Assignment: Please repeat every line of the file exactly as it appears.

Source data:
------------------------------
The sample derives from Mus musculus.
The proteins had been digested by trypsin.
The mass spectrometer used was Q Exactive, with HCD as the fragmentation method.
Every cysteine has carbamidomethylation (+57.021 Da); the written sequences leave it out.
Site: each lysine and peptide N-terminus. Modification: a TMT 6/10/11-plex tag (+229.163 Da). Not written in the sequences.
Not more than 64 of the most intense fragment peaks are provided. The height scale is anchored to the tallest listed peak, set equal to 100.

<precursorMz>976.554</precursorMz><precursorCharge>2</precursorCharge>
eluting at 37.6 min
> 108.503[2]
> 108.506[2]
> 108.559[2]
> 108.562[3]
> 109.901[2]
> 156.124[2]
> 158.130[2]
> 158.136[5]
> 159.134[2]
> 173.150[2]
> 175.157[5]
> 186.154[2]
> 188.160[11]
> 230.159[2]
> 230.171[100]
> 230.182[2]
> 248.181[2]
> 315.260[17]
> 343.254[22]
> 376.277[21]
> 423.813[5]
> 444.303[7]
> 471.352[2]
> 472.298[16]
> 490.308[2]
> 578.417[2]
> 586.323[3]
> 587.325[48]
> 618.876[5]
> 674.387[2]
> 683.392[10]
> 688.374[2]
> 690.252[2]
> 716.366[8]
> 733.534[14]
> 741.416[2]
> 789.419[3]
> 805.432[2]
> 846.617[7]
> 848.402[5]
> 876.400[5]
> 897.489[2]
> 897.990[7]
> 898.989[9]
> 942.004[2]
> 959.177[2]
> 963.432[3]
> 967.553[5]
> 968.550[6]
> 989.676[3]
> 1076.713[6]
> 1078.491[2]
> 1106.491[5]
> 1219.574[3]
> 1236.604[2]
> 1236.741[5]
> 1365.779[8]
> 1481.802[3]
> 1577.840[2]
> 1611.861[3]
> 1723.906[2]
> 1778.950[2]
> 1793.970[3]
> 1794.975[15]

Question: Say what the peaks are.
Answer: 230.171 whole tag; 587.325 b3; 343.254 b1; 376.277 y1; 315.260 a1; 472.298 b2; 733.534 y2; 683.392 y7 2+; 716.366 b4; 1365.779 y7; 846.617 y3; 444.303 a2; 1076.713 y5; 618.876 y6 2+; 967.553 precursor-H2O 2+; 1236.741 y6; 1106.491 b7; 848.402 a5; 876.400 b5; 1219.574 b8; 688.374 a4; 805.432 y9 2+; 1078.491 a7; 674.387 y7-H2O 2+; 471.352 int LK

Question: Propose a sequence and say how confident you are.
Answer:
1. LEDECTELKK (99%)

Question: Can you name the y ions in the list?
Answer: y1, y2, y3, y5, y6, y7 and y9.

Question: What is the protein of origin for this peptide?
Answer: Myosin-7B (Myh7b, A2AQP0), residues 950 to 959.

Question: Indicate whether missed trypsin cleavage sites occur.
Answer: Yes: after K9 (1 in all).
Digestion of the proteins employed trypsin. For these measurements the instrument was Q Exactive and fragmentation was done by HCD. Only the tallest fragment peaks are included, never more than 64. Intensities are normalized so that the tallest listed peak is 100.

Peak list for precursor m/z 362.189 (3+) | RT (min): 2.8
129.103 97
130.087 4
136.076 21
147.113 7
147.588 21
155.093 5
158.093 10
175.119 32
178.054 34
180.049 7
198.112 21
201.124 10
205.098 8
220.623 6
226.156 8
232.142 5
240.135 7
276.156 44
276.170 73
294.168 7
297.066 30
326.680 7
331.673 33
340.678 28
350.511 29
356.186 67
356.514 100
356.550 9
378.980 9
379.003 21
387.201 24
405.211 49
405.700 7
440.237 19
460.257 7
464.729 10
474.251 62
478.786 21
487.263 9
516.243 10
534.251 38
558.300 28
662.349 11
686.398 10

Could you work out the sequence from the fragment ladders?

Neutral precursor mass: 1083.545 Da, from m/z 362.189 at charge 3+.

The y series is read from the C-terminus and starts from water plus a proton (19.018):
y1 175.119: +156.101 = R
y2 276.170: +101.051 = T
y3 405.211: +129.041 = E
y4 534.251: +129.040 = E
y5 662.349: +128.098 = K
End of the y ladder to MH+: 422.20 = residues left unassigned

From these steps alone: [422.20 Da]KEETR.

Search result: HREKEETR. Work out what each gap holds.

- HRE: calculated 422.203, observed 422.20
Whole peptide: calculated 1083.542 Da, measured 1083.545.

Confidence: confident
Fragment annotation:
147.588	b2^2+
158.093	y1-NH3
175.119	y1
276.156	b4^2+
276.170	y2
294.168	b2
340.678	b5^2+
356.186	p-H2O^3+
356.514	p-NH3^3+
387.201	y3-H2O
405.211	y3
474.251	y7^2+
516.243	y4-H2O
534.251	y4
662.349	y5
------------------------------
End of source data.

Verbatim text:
The sample derives from Mus musculus.
The proteins had been digested by trypsin.
The mass spectrometer used was Q Exactive, with HCD as the fragmentation method.
Every cysteine has carbamidomethylation (+57.021 Da); the written sequences leave it out.
Site: each lysine and peptide N-terminus. Modification: a TMT 6/10/11-plex tag (+229.163 Da). Not written in the sequences.
Not more than 64 of the most intense fragment peaks are provided. The height scale is anchored to the tallest listed peak, set equal to 100.

<precursorMz>976.554</precursorMz><precursorCharge>2</precursorCharge>
eluting at 37.6 min
> 108.503[2]
> 108.506[2]
> 108.559[2]
> 108.562[3]
> 109.901[2]
> 156.124[2]
> 158.130[2]
> 158.136[5]
> 159.134[2]
> 173.150[2]
> 175.157[5]
> 186.154[2]
> 188.160[11]
> 230.159[2]
> 230.171[100]
> 230.182[2]
> 248.181[2]
> 315.260[17]
> 343.254[22]
> 376.277[21]
> 423.813[5]
> 444.303[7]
> 471.352[2]
> 472.298[16]
> 490.308[2]
> 578.417[2]
> 586.323[3]
> 587.325[48]
> 618.876[5]
> 674.387[2]
> 683.392[10]
> 688.374[2]
> 690.252[2]
> 716.366[8]
> 733.534[14]
> 741.416[2]
> 789.419[3]
> 805.432[2]
> 846.617[7]
> 848.402[5]
> 876.400[5]
> 897.489[2]
> 897.990[7]
> 898.989[9]
> 942.004[2]
> 959.177[2]
> 963.432[3]
> 967.553[5]
> 968.550[6]
> 989.676[3]
> 1076.713[6]
> 1078.491[2]
> 1106.491[5]
> 1219.574[3]
> 1236.604[2]
> 1236.741[5]
> 1365.779[8]
> 1481.802[3]
> 1577.840[2]
> 1611.861[3]
> 1723.906[2]
> 1778.950[2]
> 1793.970[3]
> 1794.975[15]

Question: Say what the peaks are.
Answer: 230.171 whole tag; 587.325 b3; 343.254 b1; 376.277 y1; 315.260 a1; 472.298 b2; 733.534 y2; 683.392 y7 2+; 716.366 b4; 1365.779 y7; 846.617 y3; 444.303 a2; 1076.713 y5; 618.876 y6 2+; 967.553 precursor-H2O 2+; 1236.741 y6; 1106.491 b7; 848.402 a5; 876.400 b5; 1219.574 b8; 688.374 a4; 805.432 y9 2+; 1078.491 a7; 674.387 y7-H2O 2+; 471.352 int LK

Question: Propose a sequence and say how confident you are.
Answer:
1. LEDECTELKK (99%)

Question: Can you name the y ions in the list?
Answer: y1, y2, y3, y5, y6, y7 and y9.

Question: What is the protein of origin for this peptide?
Answer: Myosin-7B (Myh7b, A2AQP0), residues 950 to 959.

Question: Indicate whether missed trypsin cleavage sites occur.
Answer: Yes: after K9 (1 in all).
Digestion of the proteins employed trypsin. For these measurements the instrument was Q Exactive and fragmentation was done by HCD. Only the tallest fragment peaks are included, never more than 64. Intensities are normalized so that the tallest listed peak is 100.

Peak list for precursor m/z 362.189 (3+) | RT (min): 2.8
129.103 97
130.087 4
136.076 21
147.113 7
147.588 21
155.093 5
158.093 10
175.119 32
178.054 34
180.049 7
198.112 21
201.124 10
205.098 8
220.623 6
226.156 8
232.142 5
240.135 7
276.156 44
276.170 73
294.168 7
297.066 30
326.680 7
331.673 33
340.678 28
350.511 29
356.186 67
356.514 100
356.550 9
378.980 9
379.003 21
387.201 24
405.211 49
405.700 7
440.237 19
460.257 7
464.729 10
474.251 62
478.786 21
487.263 9
516.243 10
534.251 38
558.300 28
662.349 11
686.398 10

Could you work out the sequence from the fragment ladders?

Neutral precursor mass: 1083.545 Da, from m/z 362.189 at charge 3+.

The y series is read from the C-terminus and starts from water plus a proton (19.018):
y1 175.119: +156.101 = R
y2 276.170: +101.051 = T
y3 405.211: +129.041 = E
y4 534.251: +129.040 = E
y5 662.349: +128.098 = K
End of the y ladder to MH+: 422.20 = residues left unassigned

From these steps alone: [422.20 Da]KEETR.

Search result: HREKEETR. Work out what each gap holds.

- HRE: calculated 422.203, observed 422.20
Whole peptide: calculated 1083.542 Da, measured 1083.545.

Confidence: confident
Fragment annotation:
147.588	b2^2+
158.093	y1-NH3
175.119	y1
276.156	b4^2+
276.170	y2
294.168	b2
340.678	b5^2+
356.186	p-H2O^3+
356.514	p-NH3^3+
387.201	y3-H2O
405.211	y3
474.251	y7^2+
516.243	y4-H2O
534.251	y4
662.349	y5